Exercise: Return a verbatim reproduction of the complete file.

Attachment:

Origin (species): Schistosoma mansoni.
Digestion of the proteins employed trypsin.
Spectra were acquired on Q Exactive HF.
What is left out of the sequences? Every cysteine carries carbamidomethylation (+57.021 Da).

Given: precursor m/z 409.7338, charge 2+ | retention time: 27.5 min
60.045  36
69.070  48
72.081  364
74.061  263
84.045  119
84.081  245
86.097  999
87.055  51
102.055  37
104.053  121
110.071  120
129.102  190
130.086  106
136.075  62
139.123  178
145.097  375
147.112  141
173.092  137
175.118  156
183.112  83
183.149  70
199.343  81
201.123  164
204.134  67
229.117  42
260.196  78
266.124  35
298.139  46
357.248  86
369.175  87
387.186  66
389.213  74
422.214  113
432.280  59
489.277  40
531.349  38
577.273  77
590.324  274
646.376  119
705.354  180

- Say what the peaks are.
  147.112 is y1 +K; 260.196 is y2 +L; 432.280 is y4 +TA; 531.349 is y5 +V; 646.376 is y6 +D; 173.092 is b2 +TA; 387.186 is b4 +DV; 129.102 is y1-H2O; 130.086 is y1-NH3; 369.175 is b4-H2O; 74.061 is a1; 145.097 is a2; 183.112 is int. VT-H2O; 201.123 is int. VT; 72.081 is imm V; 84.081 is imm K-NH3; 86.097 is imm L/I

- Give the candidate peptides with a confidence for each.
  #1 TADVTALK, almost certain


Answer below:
Origin (species): Schistosoma mansoni.
Digestion of the proteins employed trypsin.
Spectra were acquired on Q Exactive HF.
What is left out of the sequences? Every cysteine carries carbamidomethylation (+57.021 Da).

Given: precursor m/z 409.7338, charge 2+ | retention time: 27.5 min
60.045  36
69.070  48
72.081  364
74.061  263
84.045  119
84.081  245
86.097  999
87.055  51
102.055  37
104.053  121
110.071  120
129.102  190
130.086  106
136.075  62
139.123  178
145.097  375
147.112  141
173.092  137
175.118  156
183.112  83
183.149  70
199.343  81
201.123  164
204.134  67
229.117  42
260.196  78
266.124  35
298.139  46
357.248  86
369.175  87
387.186  66
389.213  74
422.214  113
432.280  59
489.277  40
531.349  38
577.273  77
590.324  274
646.376  119
705.354  180

- Say what the peaks are.
  147.112 is y1 +K; 260.196 is y2 +L; 432.280 is y4 +TA; 531.349 is y5 +V; 646.376 is y6 +D; 173.092 is b2 +TA; 387.186 is b4 +DV; 129.102 is y1-H2O; 130.086 is y1-NH3; 369.175 is b4-H2O; 74.061 is a1; 145.097 is a2; 183.112 is int. VT-H2O; 201.123 is int. VT; 72.081 is imm V; 84.081 is imm K-NH3; 86.097 is imm L/I

- Give the candidate peptides with a confidence for each.
  #1 TADVTALK, almost certain